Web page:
This week I have had many quiet moments where I have thought about the deep stuff. Why are we here? Does what we do in this life matter? You know-the kind of stuff you think about when you attend a funeral. I attended a funeral for a man that served earlier in his life as a Stake President while teaching college here in Durango. He was active in the community and took care of his ailing wife for many years. It was a nice funeral-really long-but nice.
Only a couple of days later, another man in our ward passed away after a battle with cancer. It was during those weekdays, sandwiched between two funerals, when I wrestled in my own mind about what is really important. I ran into my neighbor early one of these mornings as I returned from dropping of the kids at school. We spoke for a while about these two funerals. It was her comments about the second man that got the wheels turning.
The second funeral was for a man that in my mind personified being 'self-sufficient.' Although he was not wealthy by worldly standards, where he lived (on less than an acre), he was able to provide almost all of the food that his family ate. He had over 100 chickens (they sold the eggs), sheep, rabbits, and hogs. His garden was AMAZING! He is actually the man that gave me the start for my blackberry bush a few years back. He grew raspberries, blackberries, strawberries, and vegetables of every sort. He grew literally 100s and 100s of pounds of potatoes each growing season. He also had fruit trees lining both sides of his property-apples, pears, plums, and apricots. And this man went hunting every fall to provide meat for the year. He was the seeming poster-boy for provident living.
My neighbor was making that same observation to me. She talked about how he had worked so hard to have food storage and to be self sufficient after which she exclaimed, "For what?!" She literally threw her hand in the air and dropped open her jaw trying to understand what the point of being so 'prepared' was, because, as she put it bluntly-"He died!"
We chatted a little longer, talked about what salads we might make for the funeral luncheon, and then I went back home. And I thought. I wondered. I felt a little conflicted.
I knew it was a good thing to work hard and to grow a garden. But my neighbor's point wasn't lost on me. He worked so hard for his food storage and his garden-and then...he was gone. He didn't live to see some crazy 'last days' scenario where he would survive because he had bottled green beans. He didn't outlive a killer pandemic because he was prepared to hunker down in his well stocked pantry. He didn't even survive some intense drought followed up by some outrageous biblical type plague. No, he didn't go out in a blaze of last-days glory. He just lived. Raised his family. Worked to be self sufficient. Followed the Prophet. And then he died. Leaving behind a years worth of food for someone else to use.
I thought about it for the next day or two before attending his funeral where I listened to the story of his life lived out wholey in Durango. Although he was never wealthy by wordly standards, it was obvious that he was richly blessed. HIs was a life well lived, and it was clear that his family loved him dearly. The final talk of the service was given by two of his daughters. They took turns reading memories of their dad written by his posterity.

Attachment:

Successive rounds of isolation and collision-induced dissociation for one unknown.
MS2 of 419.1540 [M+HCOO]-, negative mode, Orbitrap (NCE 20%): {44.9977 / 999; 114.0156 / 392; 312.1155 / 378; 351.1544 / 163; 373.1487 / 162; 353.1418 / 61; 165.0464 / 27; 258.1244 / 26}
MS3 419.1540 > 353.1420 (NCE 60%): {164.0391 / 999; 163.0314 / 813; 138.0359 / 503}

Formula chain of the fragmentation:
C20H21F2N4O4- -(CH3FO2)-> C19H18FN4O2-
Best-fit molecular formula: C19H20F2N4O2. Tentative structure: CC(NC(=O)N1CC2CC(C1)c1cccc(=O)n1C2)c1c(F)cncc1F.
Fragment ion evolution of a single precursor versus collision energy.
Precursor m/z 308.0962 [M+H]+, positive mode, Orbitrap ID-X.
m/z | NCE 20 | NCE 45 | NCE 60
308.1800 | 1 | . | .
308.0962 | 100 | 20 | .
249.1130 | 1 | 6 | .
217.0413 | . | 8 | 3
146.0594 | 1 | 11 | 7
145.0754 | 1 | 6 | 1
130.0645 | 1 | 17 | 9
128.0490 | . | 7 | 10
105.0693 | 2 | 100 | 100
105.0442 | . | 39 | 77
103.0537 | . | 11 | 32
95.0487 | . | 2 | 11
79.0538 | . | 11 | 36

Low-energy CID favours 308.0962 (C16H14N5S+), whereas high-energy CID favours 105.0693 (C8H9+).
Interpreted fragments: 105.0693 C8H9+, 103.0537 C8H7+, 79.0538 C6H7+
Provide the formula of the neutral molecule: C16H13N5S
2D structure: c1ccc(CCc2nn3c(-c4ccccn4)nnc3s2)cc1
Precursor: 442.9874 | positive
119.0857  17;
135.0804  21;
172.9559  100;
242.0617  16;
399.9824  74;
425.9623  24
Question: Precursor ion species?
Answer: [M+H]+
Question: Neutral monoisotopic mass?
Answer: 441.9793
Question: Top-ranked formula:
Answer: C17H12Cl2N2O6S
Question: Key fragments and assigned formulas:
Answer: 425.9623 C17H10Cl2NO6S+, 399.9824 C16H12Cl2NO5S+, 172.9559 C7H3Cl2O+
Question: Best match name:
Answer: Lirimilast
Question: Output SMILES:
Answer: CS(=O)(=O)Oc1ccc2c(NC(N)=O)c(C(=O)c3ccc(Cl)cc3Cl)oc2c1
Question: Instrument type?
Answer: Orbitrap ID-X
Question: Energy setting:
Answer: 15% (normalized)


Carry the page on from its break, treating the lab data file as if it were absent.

There weren't any memories of extravagant presents or exotic trips, in fact, I was impressed how almost all of the stories and experiences were lessons learned and happiness shared right in his back yard. One story of how pulling weeds turned into a lesson on the wheat and the tares was consistent with the theme of many of the fond memories. He was a simple man with simple means, and he simply taught his family the Gospel using dirt, eggs, and various produce as his medium.
He told a son-in-law that the happiest day of his life was when his last child was sealed in the temple, attended by all of his other children and their spouses. I thought in that moment that I would be hard pressed to ask for any greater blessing here on earth. That afternoon I was expressing to John how I had thought about all of the growing, weeding, and canning and how I had wondered if it was all worth it. He finished my thoughts for me when he said "THEY are what it was all for." Of course he was referring to all of this man's posterity and the gospel lessons they reported learning from their granddad 'on the farm.'
Too often I am living with the biblical plague in mind. I forget that sometimes we follow the Prophet just because we do. There is a lot to be learned and much to teach our children in the day to day obedience that we show. I have to say that now and then I like a good funeral to help me remember that there are a million important moments every day in the sometimes seemingly mundane. So I will try to remember that it matters what I do each day. It matters if I am obedient and living a good example for my children to follow. I need to work towards the plague less, and just enjoy the growing season.